India and Russia have always been in solidarity at the UN. Source: Sergey Guneev / RIA Novosti
Several heads of state are converging in New York City for the 69th session of the United Nations General Assembly. While Narendra Modi will be addressing the session, Vladimir Putin has decided to give it a pass this year. It’s a well-known fact that members of the Russian and Indian permanent missions to the UN enjoy warm relations, largely reflecting the diplomatic ties between the two countries. Russia has clearly and consistently maintained that India deserves to be a permanent and veto-wielding member of the United Nations Security Council.
It’s at the United Nations that the friendship between the countries has been repeatedly put to test, with positive outcomes. In March of this year, when Ukraine proposed a resolution terming Crimea’s reintegration with Russia as illegal, India abstained from voting, resisting pressure from the U.S. and European Union. This abstinence was the latest in a series of measures at the UN where the two countries kept each other’s interests in mind.
It is a well-known fact that the Soviet Union backed India on the Kashmir issue. In the July 23, 1962 issue of Pakistani newspaper, the Russian veto against a UN Security Council-imposed solution of the Kashmir dispute was described in an articulate manner reflecting the journalism of the time. “At 10 minutes to 6 yesterday afternoon (10 minutes to 3am, Karachi time), the Soviet Union cast its veto in the United Nations Security Council and thus sealed for ever hopes of a peaceful solution of the Kashmir dispute under UN auspices,” the paper’s correspondent wrote. He added, “The long, determined hand of Russia’s tall balding Platon Morozov went up against the Irish resolution, and dented the long, ceaseless struggle of Kashmir for its liberation.”
The veto on Kashmir took place just 7 months after Moscow decided to veto a U.S.-sponsored resolution demanding that India withdraw from Goa, after the state was liberated from Portuguese occupation. Just three other countries voted against the resolution: Ceylon (Sri Lanka), Liberia and the Arab Republic (a political union between Egypt and Syria). The Americans and their European allies believed that Goa belonged to Portugal! If it weren’t for the Russian veto, Goa would have appeared on Indian maps as a disputed territory. According to a UPI report, U.S. Ambassador to the UN, Adlai Stevenson II said after the veto, “We are witnessing the first act in a drama which could end with (the UN’s) death.” The Soviet Ambassador Valerian Zorin shrugged off those comments, labelling them “overdramatic,” while arguing that the days of colonialism were coming to an end.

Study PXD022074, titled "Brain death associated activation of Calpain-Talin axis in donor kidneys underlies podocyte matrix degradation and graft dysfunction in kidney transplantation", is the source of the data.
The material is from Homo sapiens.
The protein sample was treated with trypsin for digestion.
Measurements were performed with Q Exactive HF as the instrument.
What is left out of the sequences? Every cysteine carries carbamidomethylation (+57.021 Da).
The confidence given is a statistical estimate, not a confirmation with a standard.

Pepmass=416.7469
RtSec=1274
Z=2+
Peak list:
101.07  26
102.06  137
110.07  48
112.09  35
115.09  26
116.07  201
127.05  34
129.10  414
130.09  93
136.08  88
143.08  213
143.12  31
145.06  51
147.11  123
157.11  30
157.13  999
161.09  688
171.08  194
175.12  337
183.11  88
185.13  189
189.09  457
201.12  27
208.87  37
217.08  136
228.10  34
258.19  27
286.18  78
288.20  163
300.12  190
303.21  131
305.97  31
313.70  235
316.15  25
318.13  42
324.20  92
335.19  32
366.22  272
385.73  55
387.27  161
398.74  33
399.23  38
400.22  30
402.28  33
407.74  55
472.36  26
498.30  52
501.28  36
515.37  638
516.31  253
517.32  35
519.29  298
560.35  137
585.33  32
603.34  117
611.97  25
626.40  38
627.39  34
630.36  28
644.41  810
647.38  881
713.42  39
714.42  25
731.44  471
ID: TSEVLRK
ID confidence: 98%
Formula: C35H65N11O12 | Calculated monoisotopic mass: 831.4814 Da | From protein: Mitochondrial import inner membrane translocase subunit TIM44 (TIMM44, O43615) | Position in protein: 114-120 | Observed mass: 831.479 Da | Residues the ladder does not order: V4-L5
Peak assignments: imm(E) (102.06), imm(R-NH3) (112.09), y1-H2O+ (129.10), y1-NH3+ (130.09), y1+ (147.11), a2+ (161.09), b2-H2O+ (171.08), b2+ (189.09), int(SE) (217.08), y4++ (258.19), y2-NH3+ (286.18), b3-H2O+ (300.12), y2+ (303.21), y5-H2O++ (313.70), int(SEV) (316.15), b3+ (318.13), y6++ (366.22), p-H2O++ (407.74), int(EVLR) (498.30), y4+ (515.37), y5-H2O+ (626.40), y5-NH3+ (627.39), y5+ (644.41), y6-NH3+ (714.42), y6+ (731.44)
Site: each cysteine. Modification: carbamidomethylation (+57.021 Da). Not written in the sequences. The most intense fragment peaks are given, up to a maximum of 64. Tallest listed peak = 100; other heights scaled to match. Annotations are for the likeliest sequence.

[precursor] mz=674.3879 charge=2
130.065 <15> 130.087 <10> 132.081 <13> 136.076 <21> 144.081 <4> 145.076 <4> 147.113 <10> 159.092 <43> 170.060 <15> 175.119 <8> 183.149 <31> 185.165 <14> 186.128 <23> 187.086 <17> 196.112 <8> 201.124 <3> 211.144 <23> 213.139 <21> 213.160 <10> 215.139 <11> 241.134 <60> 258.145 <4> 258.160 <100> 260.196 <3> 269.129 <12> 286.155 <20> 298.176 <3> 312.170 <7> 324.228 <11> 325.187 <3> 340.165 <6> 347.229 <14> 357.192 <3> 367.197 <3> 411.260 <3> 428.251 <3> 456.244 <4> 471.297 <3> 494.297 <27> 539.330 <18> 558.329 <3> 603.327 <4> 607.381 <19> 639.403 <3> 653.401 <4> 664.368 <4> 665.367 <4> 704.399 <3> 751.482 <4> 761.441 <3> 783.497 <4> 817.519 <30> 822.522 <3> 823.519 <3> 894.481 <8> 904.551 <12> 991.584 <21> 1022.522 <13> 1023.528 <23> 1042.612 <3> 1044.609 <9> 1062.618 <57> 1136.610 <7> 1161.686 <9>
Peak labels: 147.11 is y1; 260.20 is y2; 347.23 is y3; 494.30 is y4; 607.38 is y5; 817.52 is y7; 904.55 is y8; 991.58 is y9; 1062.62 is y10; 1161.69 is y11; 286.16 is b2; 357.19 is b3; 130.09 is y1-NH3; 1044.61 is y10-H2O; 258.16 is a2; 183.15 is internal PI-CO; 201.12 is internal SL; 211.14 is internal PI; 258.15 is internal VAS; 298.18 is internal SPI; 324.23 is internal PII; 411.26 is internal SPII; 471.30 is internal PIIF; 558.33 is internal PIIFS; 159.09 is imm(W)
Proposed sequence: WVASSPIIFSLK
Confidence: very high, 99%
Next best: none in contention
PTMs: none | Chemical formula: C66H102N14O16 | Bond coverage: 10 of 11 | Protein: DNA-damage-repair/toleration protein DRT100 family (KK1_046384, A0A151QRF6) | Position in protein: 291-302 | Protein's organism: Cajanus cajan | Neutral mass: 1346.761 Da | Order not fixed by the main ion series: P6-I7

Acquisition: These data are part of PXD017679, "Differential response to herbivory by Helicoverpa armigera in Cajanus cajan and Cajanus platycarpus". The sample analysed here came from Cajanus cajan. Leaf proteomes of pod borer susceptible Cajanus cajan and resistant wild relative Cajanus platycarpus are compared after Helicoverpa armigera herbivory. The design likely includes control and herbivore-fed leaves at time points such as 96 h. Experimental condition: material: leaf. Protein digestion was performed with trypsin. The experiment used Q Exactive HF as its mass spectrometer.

Moscow used its veto famously in the 1971 Bangladesh War of Liberation, when the U.S. and its allies supported a West Pakistani regime that killed 3 million Bengalis! The Americans tried to push through a ceasefire to help the Pakistani Army, which was losing the war to India (and Bangladeshi Mukhti Bahini freedom fighters), but the USSR once again used its veto, telling its friend and ally to quickly finish off the war.
India, which has never been a permanent member of the United Nations Security Council, obviously never had the kind of clout that Moscow has enjoyed in the UN. However, there are several instances when New Delhi refused to support motions against the Soviet Union. In the wake of the Prague Spring and the Warsaw Pact intervention in Czechoslovakia in 1968, India abstained from voting in a resolution condemning the Soviets.
There were also instances when the two countries adopted common stances at the United Nations against Western colonisers. During the Suez Crisis of 1956, India, the USSR and the Republic of China (Taiwan) were the only countries that abstained from condemning Egypt for nationalising the Suez Canal. Although the subsequent war resulted in a military defeat for Egypt, the Anglo-French coalition withdrew and this was what many historians considered the end of the British Empire.
Geo-political realities have changed since the 1970s and India now enjoys good political and diplomatic relations with countries that tried to destabilise it during the days of the Cold War, but New Delhi is more or less inclined to follow a balancing act when it comes to any new East-West conflict. What the previous regime, at its end, and the present Indian government have maintained is that ties with Russia will always be accorded a great degree of importance. The United Nations is one international body, where the countries will continue to cooperate for years to come.
It’s but obvious that Russia would like India on board the Security Council, but such reforms continue to look like a pipe dream. The next level in cooperation at this level would be to the working out of common BRICS strategies within the UN and for the reformation of the body to make it reflect contemporary realities.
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